Let’s say three “innocent” lenders, A, B, and C, lent a scammer $100,00, $200,00, and $500,000, at Date 1(A), Date 2(B), and Date 3(C), at 10%(A), 22%(B), and 1,600%(C).
Let’s say each respectively received payments back of $4,000(A), $100,000(B), and $100,000(C) before the scheme imploded and accounts were frozen.
Let’s say the scammer ran some legitimate business for which he received $100,000 and he used money borrowed from Lenders B and C, but not A for that business. Finally, let’s say $200,000 remains on accounts owned by the fraudulent enterprise for redistribution. Who should get how much of that money?
This is a trick question. There is no answer. You could write a book about it.
Courts are sometimes (and some would say very often) called upon to answer questions that manifestly have no right answer — the most obvious (and heart-rending) being the decision of what is to be done with children when families disintegrate, presenting several permutations of “not-so-great-but-what-can-you-do” solutions.
Compared to the Solomonic Dilemma³, figuring out which lender/fraud victim gets how much from a limited fund presumably feels fairly inconsequential, but it still complicated. There will be those feeling doubly wronged (by the Court and by the scammer) no matter what.
This week, recently appointed Minnesota Court of Appeals Judge Margaret H. Chutich (along with Judges Schellhas and Kalitowski) affirmed Dakota County Judge Joseph T. Carter’s distribution in the case arising out of the First United/Corey Johnston $135 million Ponzi scheme that targeted lenders around Minnesota and nearby states.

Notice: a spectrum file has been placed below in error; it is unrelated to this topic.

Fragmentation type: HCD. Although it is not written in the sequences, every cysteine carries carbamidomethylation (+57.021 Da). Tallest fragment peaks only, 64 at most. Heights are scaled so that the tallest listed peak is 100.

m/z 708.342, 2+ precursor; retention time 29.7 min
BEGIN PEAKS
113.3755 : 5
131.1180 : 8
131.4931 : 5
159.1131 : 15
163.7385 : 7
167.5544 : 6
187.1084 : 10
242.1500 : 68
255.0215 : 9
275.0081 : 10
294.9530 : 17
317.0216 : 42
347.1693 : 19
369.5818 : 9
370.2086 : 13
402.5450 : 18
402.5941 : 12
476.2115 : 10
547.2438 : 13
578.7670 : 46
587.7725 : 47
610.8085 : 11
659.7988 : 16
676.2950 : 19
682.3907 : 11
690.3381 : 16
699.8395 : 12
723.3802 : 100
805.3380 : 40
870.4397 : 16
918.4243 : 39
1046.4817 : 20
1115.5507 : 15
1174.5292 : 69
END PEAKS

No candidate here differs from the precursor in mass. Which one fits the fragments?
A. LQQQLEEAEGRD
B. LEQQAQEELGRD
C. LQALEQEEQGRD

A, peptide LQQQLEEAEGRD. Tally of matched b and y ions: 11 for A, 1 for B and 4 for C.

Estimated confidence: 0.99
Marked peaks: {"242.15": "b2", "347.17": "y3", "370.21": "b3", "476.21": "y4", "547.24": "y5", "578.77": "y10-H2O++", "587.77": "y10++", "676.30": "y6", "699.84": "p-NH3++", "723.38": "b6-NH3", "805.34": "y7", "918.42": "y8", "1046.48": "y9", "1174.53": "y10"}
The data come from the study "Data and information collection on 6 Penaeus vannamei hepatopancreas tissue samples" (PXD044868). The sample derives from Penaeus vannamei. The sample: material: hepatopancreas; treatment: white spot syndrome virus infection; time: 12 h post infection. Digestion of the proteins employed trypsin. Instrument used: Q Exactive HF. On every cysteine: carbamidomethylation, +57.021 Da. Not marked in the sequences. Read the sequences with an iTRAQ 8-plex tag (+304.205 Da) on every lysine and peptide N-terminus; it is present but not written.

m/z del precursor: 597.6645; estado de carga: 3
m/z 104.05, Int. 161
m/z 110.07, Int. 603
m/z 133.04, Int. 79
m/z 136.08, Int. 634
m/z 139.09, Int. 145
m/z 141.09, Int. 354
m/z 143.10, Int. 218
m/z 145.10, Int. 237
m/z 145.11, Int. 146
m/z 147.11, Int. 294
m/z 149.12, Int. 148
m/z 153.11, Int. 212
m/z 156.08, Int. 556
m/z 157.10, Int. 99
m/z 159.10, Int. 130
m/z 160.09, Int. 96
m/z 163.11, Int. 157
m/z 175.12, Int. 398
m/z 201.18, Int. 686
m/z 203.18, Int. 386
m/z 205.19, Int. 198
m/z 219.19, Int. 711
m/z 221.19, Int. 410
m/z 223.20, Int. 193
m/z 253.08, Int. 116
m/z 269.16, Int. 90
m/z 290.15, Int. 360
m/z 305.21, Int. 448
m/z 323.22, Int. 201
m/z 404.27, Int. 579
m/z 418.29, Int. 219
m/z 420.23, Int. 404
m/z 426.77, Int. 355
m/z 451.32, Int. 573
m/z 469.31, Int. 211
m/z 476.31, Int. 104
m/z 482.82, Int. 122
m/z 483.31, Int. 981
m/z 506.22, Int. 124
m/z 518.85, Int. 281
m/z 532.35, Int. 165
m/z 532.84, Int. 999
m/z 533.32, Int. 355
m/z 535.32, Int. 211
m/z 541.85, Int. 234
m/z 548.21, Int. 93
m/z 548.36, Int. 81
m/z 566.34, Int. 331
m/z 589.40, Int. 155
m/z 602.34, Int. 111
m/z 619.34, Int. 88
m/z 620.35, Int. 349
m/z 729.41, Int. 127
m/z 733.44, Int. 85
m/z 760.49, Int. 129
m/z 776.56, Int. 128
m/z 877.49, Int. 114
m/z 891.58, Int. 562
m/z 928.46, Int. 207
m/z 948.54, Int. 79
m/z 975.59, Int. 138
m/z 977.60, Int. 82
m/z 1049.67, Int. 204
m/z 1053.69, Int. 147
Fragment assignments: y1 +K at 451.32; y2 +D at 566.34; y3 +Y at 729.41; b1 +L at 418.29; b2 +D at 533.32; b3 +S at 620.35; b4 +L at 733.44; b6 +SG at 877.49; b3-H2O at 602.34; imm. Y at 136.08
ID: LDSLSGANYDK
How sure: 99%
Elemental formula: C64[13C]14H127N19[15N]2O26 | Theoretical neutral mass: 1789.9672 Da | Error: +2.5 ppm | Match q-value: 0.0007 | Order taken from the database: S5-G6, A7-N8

The district court used the “net-investment method” for asset distribution rather than the “principal-and-interest method.” The latter method, one fraud victim/bank (National Bank) argued, would take into account that the Ponzi schemer had some legitimate business for which it repaid “true debt” with “actual revenue received.” “Legitimate profit,” it was argued, should be paid to the lender to whom it was owed, not put into a pot for “equitable distribution.”
The district court has broad discretion in distributing receivership assets and National Bank has failed to demonstrate that it abused that discretion by adopting the net-investment method. The district court’s findings reflect a thorough understanding of the factual record and the applicable caselaw. It noted that there would be “winners” and “losers” under both distribution methods, and that “no matter which [method] is chosen, some of the parties’ expectations will have been frustrated.” See Byers, 637 F. Supp. 2d at 168 (“An equitable plan is not necessarily a plan that everyone will like.” (quotation omitted)). The district court conducted numerous rounds of briefing, heard multiple oral arguments, and made detailed factual findings before concluding that the net-investment method would provide the most equitable result for all the victims, a determination that is supported by the record.